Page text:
Japanese authorities have approved the holding of the world’s first clinical trial on transplanting retina cells grown from induced pluripotent stem cells.
The study will involve experts from the Institute of natural Sciences RIKEN, universities of Kyoto and Osaka and Kobe medical center. As expected, it must begin in the first half of this year.
Scientists plan to transplant tissue in the retina, grown from iPS cells, to a patient suffering from age-related macular degeneration. This disease affects the Central part of the retina and leads to vision loss.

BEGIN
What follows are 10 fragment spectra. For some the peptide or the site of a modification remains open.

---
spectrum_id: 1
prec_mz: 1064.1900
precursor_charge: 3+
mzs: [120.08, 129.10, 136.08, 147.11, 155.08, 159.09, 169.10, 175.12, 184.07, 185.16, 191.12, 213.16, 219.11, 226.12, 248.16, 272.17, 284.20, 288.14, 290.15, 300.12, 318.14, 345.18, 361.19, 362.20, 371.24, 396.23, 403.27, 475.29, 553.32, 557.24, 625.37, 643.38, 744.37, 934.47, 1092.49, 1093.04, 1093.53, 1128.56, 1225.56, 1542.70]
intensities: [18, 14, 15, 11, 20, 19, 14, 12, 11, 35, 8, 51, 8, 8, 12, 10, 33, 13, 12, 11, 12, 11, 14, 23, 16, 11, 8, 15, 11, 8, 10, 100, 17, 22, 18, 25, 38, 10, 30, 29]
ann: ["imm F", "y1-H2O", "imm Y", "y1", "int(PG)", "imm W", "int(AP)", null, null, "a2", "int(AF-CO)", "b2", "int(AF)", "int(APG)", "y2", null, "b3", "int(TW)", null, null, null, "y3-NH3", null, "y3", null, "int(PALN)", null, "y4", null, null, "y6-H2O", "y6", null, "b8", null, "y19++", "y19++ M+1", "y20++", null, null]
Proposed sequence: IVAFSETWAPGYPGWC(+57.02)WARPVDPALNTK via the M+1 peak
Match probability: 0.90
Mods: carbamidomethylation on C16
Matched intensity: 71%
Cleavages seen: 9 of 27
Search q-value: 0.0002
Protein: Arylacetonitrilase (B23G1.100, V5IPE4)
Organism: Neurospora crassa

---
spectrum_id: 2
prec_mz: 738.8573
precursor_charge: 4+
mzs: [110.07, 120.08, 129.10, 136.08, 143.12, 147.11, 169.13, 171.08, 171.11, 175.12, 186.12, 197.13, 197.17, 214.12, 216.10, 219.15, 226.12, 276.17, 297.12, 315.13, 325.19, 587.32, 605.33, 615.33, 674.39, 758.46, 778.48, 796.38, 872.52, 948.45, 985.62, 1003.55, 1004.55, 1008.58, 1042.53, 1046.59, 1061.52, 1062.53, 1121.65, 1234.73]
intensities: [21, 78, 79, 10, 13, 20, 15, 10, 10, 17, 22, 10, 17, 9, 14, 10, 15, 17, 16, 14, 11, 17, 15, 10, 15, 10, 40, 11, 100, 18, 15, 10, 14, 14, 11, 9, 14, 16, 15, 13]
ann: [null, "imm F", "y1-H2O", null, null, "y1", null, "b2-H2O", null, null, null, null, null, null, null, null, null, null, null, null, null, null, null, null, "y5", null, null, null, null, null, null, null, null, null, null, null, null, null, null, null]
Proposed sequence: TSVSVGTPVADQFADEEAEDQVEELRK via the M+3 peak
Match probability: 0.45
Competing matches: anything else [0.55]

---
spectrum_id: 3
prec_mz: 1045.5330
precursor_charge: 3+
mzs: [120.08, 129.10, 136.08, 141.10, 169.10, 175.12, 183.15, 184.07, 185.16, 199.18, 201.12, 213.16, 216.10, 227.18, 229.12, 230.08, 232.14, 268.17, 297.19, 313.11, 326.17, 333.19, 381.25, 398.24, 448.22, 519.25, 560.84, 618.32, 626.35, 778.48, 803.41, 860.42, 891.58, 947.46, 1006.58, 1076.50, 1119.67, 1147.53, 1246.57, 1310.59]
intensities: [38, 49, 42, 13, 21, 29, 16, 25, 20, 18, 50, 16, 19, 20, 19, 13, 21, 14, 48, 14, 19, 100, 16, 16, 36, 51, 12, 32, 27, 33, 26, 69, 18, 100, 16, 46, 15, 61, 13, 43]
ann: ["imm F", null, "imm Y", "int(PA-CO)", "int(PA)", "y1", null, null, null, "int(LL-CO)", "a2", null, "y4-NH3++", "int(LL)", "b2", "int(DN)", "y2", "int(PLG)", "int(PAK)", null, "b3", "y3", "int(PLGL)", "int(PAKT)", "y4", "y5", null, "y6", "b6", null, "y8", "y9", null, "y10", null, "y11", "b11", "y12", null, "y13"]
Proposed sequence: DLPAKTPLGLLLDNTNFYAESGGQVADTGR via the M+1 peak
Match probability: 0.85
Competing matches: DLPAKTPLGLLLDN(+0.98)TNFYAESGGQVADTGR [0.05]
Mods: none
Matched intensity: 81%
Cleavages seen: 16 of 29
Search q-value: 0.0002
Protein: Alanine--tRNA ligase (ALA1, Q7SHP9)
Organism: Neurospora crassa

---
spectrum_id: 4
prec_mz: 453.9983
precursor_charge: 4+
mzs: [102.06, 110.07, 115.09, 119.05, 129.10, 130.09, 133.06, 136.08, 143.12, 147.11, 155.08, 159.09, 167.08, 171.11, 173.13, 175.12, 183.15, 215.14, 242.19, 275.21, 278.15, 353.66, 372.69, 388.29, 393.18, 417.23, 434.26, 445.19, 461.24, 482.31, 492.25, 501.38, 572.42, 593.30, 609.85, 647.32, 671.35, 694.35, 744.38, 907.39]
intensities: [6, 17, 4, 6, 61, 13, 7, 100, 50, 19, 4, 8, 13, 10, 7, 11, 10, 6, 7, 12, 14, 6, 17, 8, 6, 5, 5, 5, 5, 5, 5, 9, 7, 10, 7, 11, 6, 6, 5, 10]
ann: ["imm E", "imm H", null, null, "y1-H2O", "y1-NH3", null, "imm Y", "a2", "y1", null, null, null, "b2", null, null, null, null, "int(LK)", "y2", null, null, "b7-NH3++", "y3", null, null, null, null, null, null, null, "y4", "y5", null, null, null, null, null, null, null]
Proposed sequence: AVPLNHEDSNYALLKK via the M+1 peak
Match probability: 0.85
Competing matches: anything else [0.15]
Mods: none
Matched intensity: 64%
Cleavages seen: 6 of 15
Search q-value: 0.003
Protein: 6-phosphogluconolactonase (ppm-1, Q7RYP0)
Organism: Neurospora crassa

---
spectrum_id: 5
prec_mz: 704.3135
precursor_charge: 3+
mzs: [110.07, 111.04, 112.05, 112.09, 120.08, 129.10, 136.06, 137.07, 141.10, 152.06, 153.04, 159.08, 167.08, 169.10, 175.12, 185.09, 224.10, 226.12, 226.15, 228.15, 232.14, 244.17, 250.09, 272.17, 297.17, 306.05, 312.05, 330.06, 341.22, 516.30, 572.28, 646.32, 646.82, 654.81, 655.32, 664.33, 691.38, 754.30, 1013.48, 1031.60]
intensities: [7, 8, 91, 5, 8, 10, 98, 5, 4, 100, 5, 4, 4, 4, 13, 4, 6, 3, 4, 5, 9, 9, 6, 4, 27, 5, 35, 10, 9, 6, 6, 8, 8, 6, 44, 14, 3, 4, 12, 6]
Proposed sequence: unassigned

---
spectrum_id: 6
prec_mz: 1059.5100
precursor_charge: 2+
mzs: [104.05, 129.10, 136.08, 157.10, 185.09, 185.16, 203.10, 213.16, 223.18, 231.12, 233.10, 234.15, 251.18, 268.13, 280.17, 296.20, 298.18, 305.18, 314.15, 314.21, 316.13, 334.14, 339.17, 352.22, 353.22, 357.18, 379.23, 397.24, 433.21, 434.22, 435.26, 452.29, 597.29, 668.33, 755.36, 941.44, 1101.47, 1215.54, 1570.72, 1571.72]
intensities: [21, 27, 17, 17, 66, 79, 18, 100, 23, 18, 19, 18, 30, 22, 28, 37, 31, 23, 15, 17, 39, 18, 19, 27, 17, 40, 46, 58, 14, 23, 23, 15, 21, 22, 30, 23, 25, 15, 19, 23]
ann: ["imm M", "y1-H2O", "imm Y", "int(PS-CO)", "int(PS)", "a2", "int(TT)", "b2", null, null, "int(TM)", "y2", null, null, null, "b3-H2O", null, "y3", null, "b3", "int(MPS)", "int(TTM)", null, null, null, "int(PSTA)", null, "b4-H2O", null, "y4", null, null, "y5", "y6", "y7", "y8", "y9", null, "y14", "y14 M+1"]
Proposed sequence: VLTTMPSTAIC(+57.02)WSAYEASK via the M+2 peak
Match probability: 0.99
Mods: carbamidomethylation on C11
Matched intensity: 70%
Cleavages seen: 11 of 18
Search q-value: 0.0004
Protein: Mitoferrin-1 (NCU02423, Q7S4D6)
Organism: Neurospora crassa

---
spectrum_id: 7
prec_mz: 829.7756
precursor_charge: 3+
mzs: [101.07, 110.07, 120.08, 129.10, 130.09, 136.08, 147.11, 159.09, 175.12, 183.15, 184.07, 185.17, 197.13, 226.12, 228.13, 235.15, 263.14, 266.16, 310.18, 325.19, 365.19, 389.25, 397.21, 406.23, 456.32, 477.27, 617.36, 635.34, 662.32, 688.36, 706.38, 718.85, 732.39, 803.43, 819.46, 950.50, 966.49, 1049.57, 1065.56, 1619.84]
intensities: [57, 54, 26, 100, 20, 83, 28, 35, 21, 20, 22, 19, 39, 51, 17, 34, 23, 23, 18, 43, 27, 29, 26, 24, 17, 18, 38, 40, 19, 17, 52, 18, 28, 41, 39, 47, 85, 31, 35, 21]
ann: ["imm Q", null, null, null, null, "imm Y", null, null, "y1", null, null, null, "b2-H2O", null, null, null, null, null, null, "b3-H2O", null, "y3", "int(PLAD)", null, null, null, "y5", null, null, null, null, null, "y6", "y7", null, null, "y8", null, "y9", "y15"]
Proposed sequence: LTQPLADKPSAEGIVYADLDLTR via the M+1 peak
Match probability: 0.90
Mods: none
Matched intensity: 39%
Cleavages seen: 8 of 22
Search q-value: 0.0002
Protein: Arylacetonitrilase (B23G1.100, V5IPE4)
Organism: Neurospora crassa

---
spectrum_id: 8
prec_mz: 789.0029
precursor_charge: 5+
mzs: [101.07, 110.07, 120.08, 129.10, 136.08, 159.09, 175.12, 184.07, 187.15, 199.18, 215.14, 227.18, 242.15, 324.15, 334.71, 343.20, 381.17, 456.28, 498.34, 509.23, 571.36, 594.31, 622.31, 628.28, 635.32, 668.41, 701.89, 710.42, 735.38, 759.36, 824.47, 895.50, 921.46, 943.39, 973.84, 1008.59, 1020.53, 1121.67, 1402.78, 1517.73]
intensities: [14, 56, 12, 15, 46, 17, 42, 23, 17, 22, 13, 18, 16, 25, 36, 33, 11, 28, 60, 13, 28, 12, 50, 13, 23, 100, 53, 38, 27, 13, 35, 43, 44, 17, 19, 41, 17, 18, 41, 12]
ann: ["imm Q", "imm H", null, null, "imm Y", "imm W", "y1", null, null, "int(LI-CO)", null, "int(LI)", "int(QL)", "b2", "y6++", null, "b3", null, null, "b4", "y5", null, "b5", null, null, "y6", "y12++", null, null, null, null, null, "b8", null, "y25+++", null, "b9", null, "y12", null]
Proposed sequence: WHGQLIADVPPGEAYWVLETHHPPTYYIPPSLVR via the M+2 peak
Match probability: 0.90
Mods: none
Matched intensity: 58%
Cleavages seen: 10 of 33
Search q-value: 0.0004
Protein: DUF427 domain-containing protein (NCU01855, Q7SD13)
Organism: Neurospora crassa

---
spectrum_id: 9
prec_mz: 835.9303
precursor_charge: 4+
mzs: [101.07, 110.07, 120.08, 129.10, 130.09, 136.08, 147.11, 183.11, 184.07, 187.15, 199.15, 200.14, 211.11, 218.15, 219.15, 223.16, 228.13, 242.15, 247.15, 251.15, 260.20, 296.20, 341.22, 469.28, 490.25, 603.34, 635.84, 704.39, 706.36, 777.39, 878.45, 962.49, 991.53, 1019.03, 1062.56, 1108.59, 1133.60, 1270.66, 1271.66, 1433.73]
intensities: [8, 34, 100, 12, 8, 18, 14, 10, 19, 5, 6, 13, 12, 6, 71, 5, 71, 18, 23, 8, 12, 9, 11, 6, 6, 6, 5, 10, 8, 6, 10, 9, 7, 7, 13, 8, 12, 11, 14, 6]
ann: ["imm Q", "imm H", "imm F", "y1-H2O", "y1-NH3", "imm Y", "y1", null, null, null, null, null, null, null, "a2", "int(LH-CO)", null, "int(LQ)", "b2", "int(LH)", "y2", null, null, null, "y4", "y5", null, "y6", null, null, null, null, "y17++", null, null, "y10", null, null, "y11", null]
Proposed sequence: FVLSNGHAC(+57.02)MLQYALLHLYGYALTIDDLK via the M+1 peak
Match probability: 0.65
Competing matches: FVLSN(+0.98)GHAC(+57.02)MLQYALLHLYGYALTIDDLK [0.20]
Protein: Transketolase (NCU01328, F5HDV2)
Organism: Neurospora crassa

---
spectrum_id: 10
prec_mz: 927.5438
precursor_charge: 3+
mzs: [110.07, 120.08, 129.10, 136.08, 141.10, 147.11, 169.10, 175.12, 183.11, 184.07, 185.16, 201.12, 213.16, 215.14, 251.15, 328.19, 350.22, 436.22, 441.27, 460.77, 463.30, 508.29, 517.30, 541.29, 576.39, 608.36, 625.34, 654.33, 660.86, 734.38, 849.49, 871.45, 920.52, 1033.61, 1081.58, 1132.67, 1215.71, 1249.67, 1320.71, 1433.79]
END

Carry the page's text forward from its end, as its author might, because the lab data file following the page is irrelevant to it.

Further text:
For more efficient use of these treatment technologies in Japan in the near future will also begin the creation of a Bank of iPS cells. According to experts, this should speed up the transplants.
Now from-for long process of production of induced pluripotent stem cells from tissues of the patient it takes from six months to 10 months, but in the presence of a Bank of cells, the period will be reduced to 1-2 months.
After a Japanese scientist, Shinya Yamanaka in 2012 became a laureate of the Nobel prize for medicine and physiology for research in the field of stem cells, the interest in this topic both from Japanese companies and from governments has significantly increased. Regenerative medicine has been declared one of the priority directions of development of science.